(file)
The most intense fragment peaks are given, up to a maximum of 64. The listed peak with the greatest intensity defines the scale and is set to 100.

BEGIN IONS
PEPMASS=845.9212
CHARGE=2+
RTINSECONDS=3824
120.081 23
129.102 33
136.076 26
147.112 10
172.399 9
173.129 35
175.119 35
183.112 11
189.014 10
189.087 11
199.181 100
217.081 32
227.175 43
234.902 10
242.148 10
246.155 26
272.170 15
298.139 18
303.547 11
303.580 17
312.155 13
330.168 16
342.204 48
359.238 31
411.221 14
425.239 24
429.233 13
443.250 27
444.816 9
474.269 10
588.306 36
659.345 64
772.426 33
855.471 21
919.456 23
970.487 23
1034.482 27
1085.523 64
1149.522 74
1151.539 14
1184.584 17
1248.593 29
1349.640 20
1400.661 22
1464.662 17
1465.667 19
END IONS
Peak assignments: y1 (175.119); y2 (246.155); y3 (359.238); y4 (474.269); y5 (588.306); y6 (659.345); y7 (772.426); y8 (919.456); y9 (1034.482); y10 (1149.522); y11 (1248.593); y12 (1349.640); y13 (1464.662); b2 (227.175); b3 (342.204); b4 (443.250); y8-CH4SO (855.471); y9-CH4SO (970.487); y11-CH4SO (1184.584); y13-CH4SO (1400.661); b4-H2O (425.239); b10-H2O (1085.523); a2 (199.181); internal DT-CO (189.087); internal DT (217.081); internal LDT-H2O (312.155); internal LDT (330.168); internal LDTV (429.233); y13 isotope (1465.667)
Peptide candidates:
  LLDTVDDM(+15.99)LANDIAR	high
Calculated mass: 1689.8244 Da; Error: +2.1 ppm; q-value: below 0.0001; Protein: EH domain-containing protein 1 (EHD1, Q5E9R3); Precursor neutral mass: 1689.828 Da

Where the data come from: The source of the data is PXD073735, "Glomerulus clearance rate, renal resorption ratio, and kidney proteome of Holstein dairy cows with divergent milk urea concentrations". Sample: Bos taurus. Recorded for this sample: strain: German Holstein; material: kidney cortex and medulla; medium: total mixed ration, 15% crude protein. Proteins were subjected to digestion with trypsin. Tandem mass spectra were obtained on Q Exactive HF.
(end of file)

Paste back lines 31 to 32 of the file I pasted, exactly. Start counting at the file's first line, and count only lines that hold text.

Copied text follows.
425.239 24
429.233 13